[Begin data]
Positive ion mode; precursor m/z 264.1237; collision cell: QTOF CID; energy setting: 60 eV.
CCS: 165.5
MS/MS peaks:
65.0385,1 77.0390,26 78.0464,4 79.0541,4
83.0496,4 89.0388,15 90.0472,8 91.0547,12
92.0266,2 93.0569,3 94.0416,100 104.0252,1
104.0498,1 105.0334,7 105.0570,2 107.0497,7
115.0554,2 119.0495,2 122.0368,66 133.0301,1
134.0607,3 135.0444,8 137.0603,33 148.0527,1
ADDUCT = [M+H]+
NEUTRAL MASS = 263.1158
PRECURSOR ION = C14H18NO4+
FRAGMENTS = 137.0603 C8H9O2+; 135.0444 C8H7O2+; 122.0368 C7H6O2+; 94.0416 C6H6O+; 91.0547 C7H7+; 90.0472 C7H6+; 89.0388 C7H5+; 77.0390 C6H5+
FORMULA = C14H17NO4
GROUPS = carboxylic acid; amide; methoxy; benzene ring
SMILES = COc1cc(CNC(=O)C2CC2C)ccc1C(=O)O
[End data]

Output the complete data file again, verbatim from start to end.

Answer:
Positive ion mode; precursor m/z 264.1237; collision cell: QTOF CID; energy setting: 60 eV.
CCS: 165.5
MS/MS peaks:
65.0385,1 77.0390,26 78.0464,4 79.0541,4
83.0496,4 89.0388,15 90.0472,8 91.0547,12
92.0266,2 93.0569,3 94.0416,100 104.0252,1
104.0498,1 105.0334,7 105.0570,2 107.0497,7
115.0554,2 119.0495,2 122.0368,66 133.0301,1
134.0607,3 135.0444,8 137.0603,33 148.0527,1
ADDUCT = [M+H]+
NEUTRAL MASS = 263.1158
PRECURSOR ION = C14H18NO4+
FRAGMENTS = 137.0603 C8H9O2+; 135.0444 C8H7O2+; 122.0368 C7H6O2+; 94.0416 C6H6O+; 91.0547 C7H7+; 90.0472 C7H6+; 89.0388 C7H5+; 77.0390 C6H5+
FORMULA = C14H17NO4
GROUPS = carboxylic acid; amide; methoxy; benzene ring
SMILES = COc1cc(CNC(=O)C2CC2C)ccc1C(=O)O